another option although difficult to code might be a repair option for the ship the ship becomes immobile and defensless much like when it is upgrading and restores a certain % of its health per turn based on its current percent of health
This isn't particularly difficult to code. At worst, it's a bunch of if statements, or if you're smart about it you could do something like
[repair rate this turn] = 0.05*max(1, floor(10 * [current HP] / [max HP]))
[HP restored this turn] = min([max HP] - [current HP], ceiling([max HP] * [repair rate this turn]))
and you can toss a min(x,y) in there if you wanted to cap the repair rate below some level. I don't know that we could do this in the XML files, but it's certainly something that someone who had access to the game code could implement fairly easily.
I personally would prefer something more like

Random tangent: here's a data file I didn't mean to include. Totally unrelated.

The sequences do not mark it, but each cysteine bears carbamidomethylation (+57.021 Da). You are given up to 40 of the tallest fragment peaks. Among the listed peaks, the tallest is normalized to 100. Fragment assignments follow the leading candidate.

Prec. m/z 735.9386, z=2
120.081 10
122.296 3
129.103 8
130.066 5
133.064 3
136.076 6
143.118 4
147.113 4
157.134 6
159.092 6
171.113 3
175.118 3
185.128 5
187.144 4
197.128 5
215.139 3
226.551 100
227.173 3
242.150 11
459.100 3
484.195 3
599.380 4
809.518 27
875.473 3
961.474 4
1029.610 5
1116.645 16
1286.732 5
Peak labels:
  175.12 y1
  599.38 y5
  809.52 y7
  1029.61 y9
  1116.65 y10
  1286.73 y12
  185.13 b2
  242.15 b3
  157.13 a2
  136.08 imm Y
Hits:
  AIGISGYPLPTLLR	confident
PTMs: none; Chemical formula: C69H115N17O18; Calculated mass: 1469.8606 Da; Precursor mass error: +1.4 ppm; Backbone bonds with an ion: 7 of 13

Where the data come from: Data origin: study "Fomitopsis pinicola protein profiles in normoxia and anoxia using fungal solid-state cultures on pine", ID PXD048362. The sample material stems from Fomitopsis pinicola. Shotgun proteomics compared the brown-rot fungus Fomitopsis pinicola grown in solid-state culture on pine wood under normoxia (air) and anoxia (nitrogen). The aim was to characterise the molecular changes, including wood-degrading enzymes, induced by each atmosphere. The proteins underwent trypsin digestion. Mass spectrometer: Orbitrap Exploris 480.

[HP restored this turn] = min( [max HP] - [current HP], max(1, ceiling([repair rate] * ([max HP] - [current HP]))))
[HP restored this turn] = min([max HP] - [current HP],
min( [max HP] - [current HP], ceiling(F([current HP], [max HP])*max(1, ceiling([repair rate] * ([max HP] - [current HP]))))))
where F([current HP], [max HP]) is a scaling factor such as [current HP] / [max HP] or (0.5 + 0.5 * ([current HP] / [max HP)^2) which slows the repair rate when the ship is badly damaged.
This gets the ships back in action relatively quickly but makes it take a bit longer to restore a ship to peak condition, whereas your model leaves ships out of action for a relatively long time but finishes quickly. Probably a matter of preference, but I tend to feel that a repair model that makes it so that your ship is in usable condition relatively quickly but takes longer to complete all repairs is more interesting than a repair model that makes it take a long time for your ship to be restored to usable condition but quickly completes final repairs. The former incentives risking damaged ships, the latter incentivizes restoring them to perfect condition before sending them out again.